You are going yo start doing the body scan. When doing this you need to let your horse know that you are still in control. Make sure the walk is still forward going and at a speed and rhythm you are happy and comfortable with. Usually, when doing a body scan we are advised to close our eyes but for doing this when riding this is not advisable.
Lets Body Scan
- Start by bringing your awareness to your breathing. Take three deep breaths and mindfully tune in to your thoughts and feeling. Observe them and let them flow freely through your mind.
- Decide whether you want to start scanning from the top of your head or the tip of your toes. You will work down or up from there.
- As you place your awareness on that first body part, tune in to what you can feel. If you start with your head you might feel the tightness from your helmet, pain, itchiness, throbbing, lightness, tingling, heaviness.. Sometimes you might not feel anything.
- Once you are aware of how you physically feel in that specific area, expand your awareness to see if your emotional state has been triggered by this. Whether you have a positive feeling, negative feeling or a neutral feeling.
- Now bring your awareness back to your breath and feel it go through your body as you breathe in. Then exhale as you let go of any tension in the body part that you have just focused on. Do not try to control any feelings or emotions, just accept.
- Now you are going to move up or down your body depending on what body part you have started on. Usually, in a body scan you focus on every single part of your body (ears, nose, sole of your foot etc) but we are going to focus on the main parts of our body that we use while riding.
- You are going to focus on your head, back, arms, hands, fingers, abdomen, butt, thighs, calves and feet. Using the same technique with every body part.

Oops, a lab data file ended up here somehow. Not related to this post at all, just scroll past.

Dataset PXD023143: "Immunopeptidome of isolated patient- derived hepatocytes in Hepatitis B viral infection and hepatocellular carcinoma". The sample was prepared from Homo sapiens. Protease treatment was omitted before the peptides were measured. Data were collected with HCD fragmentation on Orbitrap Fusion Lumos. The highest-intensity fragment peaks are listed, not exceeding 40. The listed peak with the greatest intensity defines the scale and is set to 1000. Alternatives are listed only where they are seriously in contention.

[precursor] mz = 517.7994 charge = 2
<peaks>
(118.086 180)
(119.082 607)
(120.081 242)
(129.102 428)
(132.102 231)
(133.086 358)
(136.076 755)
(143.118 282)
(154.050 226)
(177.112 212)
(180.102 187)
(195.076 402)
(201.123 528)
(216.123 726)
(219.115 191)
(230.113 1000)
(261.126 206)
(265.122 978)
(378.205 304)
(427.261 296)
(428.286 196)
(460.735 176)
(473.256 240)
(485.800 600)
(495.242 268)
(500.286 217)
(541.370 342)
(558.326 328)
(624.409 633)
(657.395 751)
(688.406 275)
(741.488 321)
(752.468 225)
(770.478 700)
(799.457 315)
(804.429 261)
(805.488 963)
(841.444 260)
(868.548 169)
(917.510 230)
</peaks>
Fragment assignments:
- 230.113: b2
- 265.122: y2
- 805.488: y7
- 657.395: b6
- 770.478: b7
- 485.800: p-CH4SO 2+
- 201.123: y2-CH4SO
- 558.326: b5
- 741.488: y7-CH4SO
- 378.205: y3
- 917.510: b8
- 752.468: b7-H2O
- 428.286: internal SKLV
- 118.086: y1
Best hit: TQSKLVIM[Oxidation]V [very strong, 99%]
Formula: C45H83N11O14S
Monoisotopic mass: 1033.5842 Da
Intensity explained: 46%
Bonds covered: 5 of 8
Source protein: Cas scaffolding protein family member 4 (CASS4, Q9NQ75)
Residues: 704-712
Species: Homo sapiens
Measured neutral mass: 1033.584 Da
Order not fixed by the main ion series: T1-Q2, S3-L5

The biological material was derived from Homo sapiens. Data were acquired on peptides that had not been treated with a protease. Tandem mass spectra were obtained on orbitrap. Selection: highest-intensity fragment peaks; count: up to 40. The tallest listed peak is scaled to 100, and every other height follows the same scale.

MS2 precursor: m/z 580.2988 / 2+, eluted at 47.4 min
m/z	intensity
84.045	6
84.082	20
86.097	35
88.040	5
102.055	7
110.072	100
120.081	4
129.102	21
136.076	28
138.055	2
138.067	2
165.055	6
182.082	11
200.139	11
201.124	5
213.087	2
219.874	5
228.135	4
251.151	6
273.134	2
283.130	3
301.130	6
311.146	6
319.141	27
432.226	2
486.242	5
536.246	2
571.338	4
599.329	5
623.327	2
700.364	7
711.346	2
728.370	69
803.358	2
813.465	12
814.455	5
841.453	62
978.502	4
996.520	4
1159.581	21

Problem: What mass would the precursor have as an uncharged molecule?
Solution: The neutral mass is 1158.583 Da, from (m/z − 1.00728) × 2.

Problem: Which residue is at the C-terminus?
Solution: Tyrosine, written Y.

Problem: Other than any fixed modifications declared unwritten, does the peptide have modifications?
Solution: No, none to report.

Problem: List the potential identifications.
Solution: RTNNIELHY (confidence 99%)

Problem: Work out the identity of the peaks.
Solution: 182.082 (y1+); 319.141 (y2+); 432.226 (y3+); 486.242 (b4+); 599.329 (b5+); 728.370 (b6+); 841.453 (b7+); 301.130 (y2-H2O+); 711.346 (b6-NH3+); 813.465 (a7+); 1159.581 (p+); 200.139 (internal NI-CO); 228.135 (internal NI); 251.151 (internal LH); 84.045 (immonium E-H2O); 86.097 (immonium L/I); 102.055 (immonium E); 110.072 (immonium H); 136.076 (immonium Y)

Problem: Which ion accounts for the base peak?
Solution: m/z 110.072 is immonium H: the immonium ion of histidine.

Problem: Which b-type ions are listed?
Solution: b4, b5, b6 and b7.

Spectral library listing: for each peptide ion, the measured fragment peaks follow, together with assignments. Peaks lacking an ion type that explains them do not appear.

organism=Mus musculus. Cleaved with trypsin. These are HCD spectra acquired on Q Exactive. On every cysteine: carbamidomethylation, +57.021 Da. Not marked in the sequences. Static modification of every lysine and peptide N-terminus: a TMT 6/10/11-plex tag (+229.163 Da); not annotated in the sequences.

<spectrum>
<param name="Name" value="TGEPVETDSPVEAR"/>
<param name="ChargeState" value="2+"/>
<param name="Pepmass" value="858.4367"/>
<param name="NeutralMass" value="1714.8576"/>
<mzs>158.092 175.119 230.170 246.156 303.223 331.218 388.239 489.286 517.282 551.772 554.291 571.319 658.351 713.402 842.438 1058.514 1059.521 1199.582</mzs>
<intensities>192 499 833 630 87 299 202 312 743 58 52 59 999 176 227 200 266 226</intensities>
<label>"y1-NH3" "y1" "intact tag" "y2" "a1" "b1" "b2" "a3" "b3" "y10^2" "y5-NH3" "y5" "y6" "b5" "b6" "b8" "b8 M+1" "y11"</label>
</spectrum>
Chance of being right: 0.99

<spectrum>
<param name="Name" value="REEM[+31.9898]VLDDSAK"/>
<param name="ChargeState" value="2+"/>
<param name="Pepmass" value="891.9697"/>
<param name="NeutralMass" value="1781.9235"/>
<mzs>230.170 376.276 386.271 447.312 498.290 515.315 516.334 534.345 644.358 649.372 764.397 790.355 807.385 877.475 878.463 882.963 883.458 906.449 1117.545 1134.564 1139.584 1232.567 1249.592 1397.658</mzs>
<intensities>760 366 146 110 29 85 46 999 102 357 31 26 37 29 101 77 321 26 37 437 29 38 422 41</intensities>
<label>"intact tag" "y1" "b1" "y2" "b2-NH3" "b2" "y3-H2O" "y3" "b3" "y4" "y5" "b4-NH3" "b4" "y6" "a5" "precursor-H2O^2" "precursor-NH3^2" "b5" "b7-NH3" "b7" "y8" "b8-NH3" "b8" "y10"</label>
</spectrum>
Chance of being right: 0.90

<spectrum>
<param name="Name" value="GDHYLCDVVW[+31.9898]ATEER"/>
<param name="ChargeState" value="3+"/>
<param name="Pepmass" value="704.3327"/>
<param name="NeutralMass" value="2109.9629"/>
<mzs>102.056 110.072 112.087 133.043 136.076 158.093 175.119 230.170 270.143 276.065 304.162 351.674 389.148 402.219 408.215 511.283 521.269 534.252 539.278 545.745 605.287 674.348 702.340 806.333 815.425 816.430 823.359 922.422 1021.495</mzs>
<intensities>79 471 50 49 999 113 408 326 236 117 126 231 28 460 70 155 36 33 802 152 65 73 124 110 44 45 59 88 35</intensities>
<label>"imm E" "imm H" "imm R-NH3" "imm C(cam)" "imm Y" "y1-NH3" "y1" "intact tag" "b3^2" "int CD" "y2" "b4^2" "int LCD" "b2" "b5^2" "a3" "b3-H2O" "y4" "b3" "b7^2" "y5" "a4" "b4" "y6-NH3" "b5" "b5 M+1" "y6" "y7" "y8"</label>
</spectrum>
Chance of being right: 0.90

- Feel how each body part feels physically in the motion of riding in walk. How do the reins feel in your fingers/hands, the stirrups, the movement of the seat below you.. These are the sensations we feel when doing a mindfulness body scan using our horses. If you want to up the pace over time then you can. Walk to trot, back to walk.
- Take around 1-2 minutes to focus and go through each body part.
- Once you have finished every body part, take a minute to just be aware of your body as a whole, relaxed, loved and moving to the motion of your horse. You still may feel some discomfort in some areas, but that is ok.
Now you should be really relaxed and ready to progress in to the rest of your ride. Your horse should be ready too, listening to your body language and aids. Over time, you might decrease the time spent on the body scan before your ride. As you practice this exercise more, you will find it quicker to relax and engage. This is also a great exercise to do before going into a class at a competition to get into the zone and relax yourself before hand as being tense always shows through you and your horse!
I would love to hear if you have used this exercise before your ride or before a show so please leave a comment below or tag me using the hashtag #equestrianmindfulness over on instagram.
Thank you for reading, until next time..